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Income Tax in India: Guide, IT Returns, E-filing Process Information
Income Tax in India: Guide, IT Returns, E-filing Process Information

Income Tax in India:

Taxes in India can be categorized as direct and indirect taxes. Direct tax is a tax you pay on your income directly to the government. Indirect tax is a tax that somebody else collects on your behalf and pays to the government eg restaurants, theatres, and e-commerce websites recover taxes from you on goods you purchase or a service you avail. This tax is, in turn, passed down to the government. Direct Taxes are broadly classified as :

  • Income Tax – This is taxes an individual or a Hindu Undivided Family or any taxpayer other than companies, pay on the income received. The law prescribes the rate at which such income should be taxed

 

  • Corporate Tax – This is the tax that companies pay on the profits they make from their businesses. Here again, a specific rate of tax for corporates has been prescribed by the income tax laws of India 

Indirect taxes take many forms:

service tax on restaurant bills and movie tickets, value-added tax or VAT on goods such as clothes and electronics. Goods and services tax, which has recently been introduced is a unified tax that has replaced all the indirect taxes that business owners have to deal with.

Income Tax Basics

Everyone who earns or gets an income in India is subject to income tax. (Yes, be it a resident or a non-resident of India ). Also, read our article on Income Tax for NRIs. Your income could be salary, pension, or could be from a savings account that’s quietly accumulating a 4% interest. Even, winners of ‘Kaun Banega Crorepati’ have to pay tax on their prize money. For simpler classification, the Income Tax Department breaks down income into five heads:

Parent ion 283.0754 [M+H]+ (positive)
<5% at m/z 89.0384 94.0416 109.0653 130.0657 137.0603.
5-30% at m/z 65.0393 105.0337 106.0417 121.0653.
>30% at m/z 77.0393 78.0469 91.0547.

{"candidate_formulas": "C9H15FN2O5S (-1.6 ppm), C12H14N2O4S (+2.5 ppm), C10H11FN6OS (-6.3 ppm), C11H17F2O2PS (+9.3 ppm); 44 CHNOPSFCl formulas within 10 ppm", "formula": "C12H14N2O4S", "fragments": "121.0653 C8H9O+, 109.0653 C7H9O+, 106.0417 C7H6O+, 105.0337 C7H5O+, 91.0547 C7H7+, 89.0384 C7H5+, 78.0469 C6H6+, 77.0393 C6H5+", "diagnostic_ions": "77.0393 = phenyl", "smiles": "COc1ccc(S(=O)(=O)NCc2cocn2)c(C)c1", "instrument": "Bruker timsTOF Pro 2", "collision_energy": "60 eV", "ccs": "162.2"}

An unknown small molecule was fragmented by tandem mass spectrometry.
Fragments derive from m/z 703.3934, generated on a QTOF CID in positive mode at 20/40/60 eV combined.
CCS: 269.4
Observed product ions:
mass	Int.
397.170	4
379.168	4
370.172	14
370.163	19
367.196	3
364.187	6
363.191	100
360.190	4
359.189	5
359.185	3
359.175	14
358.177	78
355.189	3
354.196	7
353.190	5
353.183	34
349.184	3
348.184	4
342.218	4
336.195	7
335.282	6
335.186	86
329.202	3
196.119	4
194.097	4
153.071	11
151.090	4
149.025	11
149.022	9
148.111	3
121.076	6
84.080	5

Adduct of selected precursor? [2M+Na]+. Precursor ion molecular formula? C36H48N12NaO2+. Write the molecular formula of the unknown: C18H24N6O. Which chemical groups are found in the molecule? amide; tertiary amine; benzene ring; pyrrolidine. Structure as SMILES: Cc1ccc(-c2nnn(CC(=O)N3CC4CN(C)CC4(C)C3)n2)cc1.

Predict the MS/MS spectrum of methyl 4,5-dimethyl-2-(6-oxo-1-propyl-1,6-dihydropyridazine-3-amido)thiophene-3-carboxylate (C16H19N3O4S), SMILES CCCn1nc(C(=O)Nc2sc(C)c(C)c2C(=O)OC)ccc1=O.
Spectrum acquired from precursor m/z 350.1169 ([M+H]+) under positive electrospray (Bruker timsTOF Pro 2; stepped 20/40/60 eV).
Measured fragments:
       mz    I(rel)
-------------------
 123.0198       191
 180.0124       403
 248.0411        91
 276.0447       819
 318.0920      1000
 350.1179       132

Head of Income

Nature of Income covered

Income from Salary

Income from salary and pension are covered here

Income from Other Sources

Income from savings bank account interest, fixed deposits, winning KBC

Income from House Property

This is rental income mostly

Income from Capital Gains

Income from the sale of a capital asset such as mutual funds, shares, house property

Income from Business and Profession

This is when you are self-employed, work as a freelancer or contractor or you run a business. Life insurance agents chartered accountants, doctors and lawyers who have their own practice, tuition teachers

Taxpayers and Income Tax Slabs

Taxpayers in India, for the purpose of income tax includes:

  • Individuals, Hindu Undivided Family (HUF), Association of Persons(AOP), and Body of Individuals (BOI)
  • Firms
  • Companies

 

While firms and Indian companies have a fixed rate of tax of 30% of profits, the individual taxpayers are taxed based on the income slab they fall under. People’s incomes are grouped into blocks called tax brackets or tax slabs. And each tax slab has a different tax rate. In India, we have four tax brackets each with an increased tax rate.

Income Range

Tax rate

Tax to be paid

Up to Rs.2,50,000

0

No tax

Between Rs 2.5 lakhs and Rs 5 lakhs

5%

5% of your taxable income

Between Rs 5 lakhs and Rs 10 lakhs

20%

Rs 12,500+ 20% of income above Rs 5 lakhs

Above 10 lakhs

30%

Rs 1,12,500+ 30% of income above Rs 10 lakhs

 

Exceptions to the Tax Slab

A quick glance at holding periods, nature of the asset, and the rate of tax for each of them is given below.

Type of capital asset

Holding period

Tax rate

House Property

Holding more than 24 months – Long Term Holding less than 24 months – Short Term  

20% Depends on the slab rate

Debt mutual funds

Holding more than 36 months – Long Term Holding less than 36 months – Short Term

20% Depends on the slab rate

Equity mutual funds

Holding more than 12 months – Long Term Holding less than 12 months – Short Term

Exempt (until 31 March 2018) Gains > Rs 1 lakh taxable @ 10% 15%

Shares (STT paid)

Holding more than 12 months – Long Term Holding less than 12 months – Short Term

Exempt (until 31 March 2018)Gains > Rs 1 lakh taxable @ 10% 15%

Shares (STT unpaid)

Holding more than 12 months – Long Term Holding less than 12 months – Short Term

20% As per Slab Rates

FMPs

Holding more than 36 months – Long Term Holding less than 36 months – Short Term 

20% Depends on the slab rate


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